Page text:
As plastic toys, bottles, etc, wear out, tiny plastic particles are released into air, water and soil. As a result, we are eating, drinking and breathing plastic every day. This also exposes us to the hundreds of toxic chemicals that are used in making plastics
About 70 years ago, at the dawn of the ‘plastic age’, it was forecast that this synthetic material would touch all aspects of modern life. It has, and how! Today, plastics are all around us, including places they were not meant to be in – deep in our lungs, in our bloodstreams, in many foods and even in excreta.
Last year, researchers at Amsterdam’s Vrije Universiteit detected microplastic pollution in almost 80% of human blood samples. Another study based on lung tissue obtained from surgical cases found microplastics in all lung regions, pointing to the spread of nanoplastic particles in the air.
The full impact of plastic’s invasion of our bodies will be known in the years to come, but the evidence suggests the threat is serious. Last month, the UN Environment Programme (UNEP) flagged 10 highly toxic groups of chemicals that can potentially be released from plastics. These include flame retardants, ultraviolet stabilisers, phthalates, bisphenols, etc.
The UNEP report, ‘Chemicals in Plastics’, says the “chemicals of concern” may be released at every stage – from the extraction of raw materials to the production of polymers and manufacture of plastic products. They might also leach out while plastic products are used, and at the end of their life, when waste is not properly managed and finds its way into the air, water and soil.
The report says chemicals of concern have been found in a range of products, including toys, food packaging, electrical and electronic equipment, vehicles, synthetic textiles, furniture, building materials, medical devices, etc. Women and children are particularly susceptible to these toxic chemicals, and the severe or long-lasting adverse effects on women of childbearing age could later impact their progeny.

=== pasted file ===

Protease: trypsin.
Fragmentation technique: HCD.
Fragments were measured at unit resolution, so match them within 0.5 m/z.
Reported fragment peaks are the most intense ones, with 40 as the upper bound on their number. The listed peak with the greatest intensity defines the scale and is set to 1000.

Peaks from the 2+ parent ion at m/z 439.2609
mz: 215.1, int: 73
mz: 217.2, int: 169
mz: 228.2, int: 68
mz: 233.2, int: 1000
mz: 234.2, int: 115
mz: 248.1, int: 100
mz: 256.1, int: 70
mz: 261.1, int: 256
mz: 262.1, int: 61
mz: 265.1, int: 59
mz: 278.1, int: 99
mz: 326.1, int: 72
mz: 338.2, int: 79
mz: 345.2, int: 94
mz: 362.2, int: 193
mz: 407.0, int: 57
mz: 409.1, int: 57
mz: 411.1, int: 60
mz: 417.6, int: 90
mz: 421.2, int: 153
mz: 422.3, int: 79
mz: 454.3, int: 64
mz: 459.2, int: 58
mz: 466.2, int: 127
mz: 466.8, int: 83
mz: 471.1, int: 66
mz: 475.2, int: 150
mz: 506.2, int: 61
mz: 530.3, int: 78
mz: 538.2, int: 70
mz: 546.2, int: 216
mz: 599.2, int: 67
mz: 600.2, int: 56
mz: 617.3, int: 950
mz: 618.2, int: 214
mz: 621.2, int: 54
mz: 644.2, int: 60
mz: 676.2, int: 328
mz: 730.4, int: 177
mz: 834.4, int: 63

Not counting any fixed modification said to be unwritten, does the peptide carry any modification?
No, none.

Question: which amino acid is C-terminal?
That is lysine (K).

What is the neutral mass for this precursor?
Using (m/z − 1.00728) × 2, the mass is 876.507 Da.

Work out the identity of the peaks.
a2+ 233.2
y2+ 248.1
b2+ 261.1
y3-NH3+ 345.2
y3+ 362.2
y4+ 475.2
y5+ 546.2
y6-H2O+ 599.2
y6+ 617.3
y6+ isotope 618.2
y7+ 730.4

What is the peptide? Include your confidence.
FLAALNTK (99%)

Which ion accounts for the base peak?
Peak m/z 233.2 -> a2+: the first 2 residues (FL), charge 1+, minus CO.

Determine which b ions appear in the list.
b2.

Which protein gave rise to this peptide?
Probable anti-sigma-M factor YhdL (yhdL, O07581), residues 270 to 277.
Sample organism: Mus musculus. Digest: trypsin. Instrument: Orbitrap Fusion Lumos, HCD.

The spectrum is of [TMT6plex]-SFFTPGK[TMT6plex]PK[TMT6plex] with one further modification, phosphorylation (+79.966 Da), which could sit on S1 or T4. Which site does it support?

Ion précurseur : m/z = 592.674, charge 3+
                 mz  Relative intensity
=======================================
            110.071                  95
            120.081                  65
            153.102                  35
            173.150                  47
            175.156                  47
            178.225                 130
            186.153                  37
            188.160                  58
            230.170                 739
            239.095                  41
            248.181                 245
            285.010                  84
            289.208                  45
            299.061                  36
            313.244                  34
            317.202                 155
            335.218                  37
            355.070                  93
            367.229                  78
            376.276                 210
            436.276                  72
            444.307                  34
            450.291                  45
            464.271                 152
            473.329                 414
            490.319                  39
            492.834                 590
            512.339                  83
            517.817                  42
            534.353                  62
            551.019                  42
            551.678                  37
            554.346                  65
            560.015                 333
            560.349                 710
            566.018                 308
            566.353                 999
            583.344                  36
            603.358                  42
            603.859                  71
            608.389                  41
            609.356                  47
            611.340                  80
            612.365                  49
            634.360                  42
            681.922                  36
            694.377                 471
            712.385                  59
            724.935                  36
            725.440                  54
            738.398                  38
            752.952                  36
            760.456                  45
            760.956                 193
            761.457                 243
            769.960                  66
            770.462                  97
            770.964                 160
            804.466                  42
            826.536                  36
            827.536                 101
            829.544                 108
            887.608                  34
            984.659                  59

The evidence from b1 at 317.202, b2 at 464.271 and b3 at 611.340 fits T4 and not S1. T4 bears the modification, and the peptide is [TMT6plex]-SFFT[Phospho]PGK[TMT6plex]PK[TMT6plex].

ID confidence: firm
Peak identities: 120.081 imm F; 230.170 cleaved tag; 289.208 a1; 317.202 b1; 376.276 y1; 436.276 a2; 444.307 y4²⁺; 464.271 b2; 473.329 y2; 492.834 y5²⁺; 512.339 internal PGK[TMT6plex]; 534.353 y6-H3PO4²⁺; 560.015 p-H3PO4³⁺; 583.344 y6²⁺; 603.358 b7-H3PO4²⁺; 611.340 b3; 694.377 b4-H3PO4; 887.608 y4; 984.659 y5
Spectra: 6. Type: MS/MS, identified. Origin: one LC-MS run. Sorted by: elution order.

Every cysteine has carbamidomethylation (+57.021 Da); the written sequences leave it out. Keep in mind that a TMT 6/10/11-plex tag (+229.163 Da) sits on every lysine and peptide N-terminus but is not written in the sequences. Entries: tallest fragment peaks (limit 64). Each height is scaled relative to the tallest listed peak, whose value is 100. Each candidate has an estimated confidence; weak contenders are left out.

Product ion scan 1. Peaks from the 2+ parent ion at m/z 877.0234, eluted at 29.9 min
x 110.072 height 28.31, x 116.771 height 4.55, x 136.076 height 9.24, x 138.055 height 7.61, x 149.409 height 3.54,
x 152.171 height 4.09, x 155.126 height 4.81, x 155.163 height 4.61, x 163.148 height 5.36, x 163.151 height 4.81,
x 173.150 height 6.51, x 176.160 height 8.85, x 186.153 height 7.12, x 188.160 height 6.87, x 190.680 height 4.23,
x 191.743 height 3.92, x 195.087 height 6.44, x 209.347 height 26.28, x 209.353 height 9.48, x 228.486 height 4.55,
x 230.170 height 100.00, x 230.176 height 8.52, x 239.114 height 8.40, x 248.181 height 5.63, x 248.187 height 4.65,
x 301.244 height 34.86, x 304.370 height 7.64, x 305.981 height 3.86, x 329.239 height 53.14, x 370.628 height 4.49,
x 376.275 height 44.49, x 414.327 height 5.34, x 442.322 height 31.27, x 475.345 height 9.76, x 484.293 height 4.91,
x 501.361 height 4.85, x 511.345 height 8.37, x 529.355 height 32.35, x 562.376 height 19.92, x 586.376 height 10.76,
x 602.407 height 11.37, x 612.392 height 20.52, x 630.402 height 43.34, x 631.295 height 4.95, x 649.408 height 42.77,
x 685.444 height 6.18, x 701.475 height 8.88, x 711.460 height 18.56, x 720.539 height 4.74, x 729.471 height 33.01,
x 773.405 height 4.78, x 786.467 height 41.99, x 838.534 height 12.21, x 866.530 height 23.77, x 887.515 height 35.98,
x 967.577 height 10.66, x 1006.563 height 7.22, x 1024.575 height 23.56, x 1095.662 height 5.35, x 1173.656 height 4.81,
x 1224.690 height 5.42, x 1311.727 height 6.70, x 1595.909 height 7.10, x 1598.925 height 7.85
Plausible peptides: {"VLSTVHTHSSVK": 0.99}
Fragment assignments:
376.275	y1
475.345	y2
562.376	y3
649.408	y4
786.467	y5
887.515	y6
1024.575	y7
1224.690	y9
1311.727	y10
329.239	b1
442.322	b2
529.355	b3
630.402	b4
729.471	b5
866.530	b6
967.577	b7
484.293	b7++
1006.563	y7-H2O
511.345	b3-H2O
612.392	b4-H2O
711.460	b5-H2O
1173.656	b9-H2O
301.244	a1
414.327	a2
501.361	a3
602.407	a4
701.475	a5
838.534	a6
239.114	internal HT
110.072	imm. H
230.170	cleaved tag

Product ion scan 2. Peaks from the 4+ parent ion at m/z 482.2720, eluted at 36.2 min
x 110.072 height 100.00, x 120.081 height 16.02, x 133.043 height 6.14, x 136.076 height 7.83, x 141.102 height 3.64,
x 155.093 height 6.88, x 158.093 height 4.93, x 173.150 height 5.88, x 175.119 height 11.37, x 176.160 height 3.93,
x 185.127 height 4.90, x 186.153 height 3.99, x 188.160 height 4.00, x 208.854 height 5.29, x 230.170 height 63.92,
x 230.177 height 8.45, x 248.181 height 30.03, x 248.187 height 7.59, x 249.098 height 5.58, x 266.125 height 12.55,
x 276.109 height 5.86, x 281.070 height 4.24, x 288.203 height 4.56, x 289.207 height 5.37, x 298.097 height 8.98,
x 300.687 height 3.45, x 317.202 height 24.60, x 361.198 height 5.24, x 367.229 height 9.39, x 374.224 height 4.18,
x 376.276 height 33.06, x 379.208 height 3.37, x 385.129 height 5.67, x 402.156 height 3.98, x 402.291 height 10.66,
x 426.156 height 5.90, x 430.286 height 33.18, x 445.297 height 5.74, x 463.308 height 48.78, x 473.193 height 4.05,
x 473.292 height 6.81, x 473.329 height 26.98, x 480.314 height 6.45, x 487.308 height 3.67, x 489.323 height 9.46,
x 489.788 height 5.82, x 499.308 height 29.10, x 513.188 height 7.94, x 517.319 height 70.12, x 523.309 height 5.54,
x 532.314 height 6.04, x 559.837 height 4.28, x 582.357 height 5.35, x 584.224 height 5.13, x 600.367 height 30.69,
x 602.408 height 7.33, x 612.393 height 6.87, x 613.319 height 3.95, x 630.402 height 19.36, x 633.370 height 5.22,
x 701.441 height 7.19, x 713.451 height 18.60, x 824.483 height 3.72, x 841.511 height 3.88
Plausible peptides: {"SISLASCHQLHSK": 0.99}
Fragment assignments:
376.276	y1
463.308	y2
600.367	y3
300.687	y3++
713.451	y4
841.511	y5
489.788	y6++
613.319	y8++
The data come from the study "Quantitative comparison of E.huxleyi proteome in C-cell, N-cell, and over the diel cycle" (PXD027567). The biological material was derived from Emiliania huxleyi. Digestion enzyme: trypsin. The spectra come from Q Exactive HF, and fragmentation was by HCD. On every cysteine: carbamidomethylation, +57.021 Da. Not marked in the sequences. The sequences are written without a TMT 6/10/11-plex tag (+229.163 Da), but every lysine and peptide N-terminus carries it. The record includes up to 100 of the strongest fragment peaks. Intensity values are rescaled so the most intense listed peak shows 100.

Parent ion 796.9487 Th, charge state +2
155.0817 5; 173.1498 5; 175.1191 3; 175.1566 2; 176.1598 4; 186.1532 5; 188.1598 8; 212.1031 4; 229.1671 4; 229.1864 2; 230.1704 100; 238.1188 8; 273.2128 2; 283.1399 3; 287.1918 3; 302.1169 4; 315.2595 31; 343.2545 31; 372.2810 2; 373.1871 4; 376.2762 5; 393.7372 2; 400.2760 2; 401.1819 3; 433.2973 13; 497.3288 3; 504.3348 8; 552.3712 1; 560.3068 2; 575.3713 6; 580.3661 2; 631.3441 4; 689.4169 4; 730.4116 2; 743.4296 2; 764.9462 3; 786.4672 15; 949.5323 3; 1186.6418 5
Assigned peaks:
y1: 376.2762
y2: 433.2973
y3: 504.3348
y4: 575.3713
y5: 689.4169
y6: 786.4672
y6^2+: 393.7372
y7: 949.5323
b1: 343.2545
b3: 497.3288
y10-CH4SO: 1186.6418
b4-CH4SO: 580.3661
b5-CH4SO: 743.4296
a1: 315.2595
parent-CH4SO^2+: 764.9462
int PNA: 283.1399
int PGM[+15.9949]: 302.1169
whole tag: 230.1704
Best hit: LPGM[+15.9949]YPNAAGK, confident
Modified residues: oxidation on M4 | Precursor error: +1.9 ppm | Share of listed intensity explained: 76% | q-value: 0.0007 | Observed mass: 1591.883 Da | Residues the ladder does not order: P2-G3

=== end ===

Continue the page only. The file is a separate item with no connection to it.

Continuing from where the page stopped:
Another recent report by the Centre for International Environmental Law (CIEL) suggests the oceans are not the “final sink” for microplastics as these tiny particles can move much faster through the atmosphere. “Moving through the air, micro- and nanoplastics can cover thousands of kilometres in a matter of days to weeks.” That explains the presence of microplastics in “locations and populations at vast distances from the sources of plastic pollution”.
Besides the chemicals that are inside them, microplastics can carry toxins and pathogens on their surface. “Microplastics often have large specific surface areas and are predominantly hydrophobic, meaning they repel water. These characteristics make airborne microplastics a ‘Trojan horse’ capable of hiding and carrying harmful substances into the animals or humans who inhale, absorb and ingest them,” the CIEL report says.
Foetuses and young children are at particular risk because of their extreme sensitivity to hazardous chemicals, an analysis published in the Annals of Global Health (AGH) shows. “Plastic-associated exposures are linked to increased risks of prematurity, stillbirth, low birth weight, birth defects of the reproductive organs, neurodevelopmental impairment, impaired lung growth, and childhood cancer,” it says, adding that “early-life exposures to plastic-associated chemicals also increase the risk of multiple non-communicable diseases later in life”.
Plastic additives, including endocrine disrupting chemicals (EDCs), have been linked to infertility, obesity, diabetes, prostate and breast cancer, thyroid problems and increased risk of cardiovascular disease and stroke, among others. That’s why it is important to address chemicals in plastics as part of the global action on plastic pollution.
To put the world on track to end plastic pollution by 2040, expert groups have called for the adoption of a strong and comprehensive Global Plastics Treaty in accord with the mandate set forth in the March 2022 resolution of the United Nations Environment Assembly (UNEA). This includes capping global plastic production and banning or severely restricting the manufacture and use of unnecessary, avoidable, and problematic plastic items, especially single-use items such as manufactured plastic microbeads.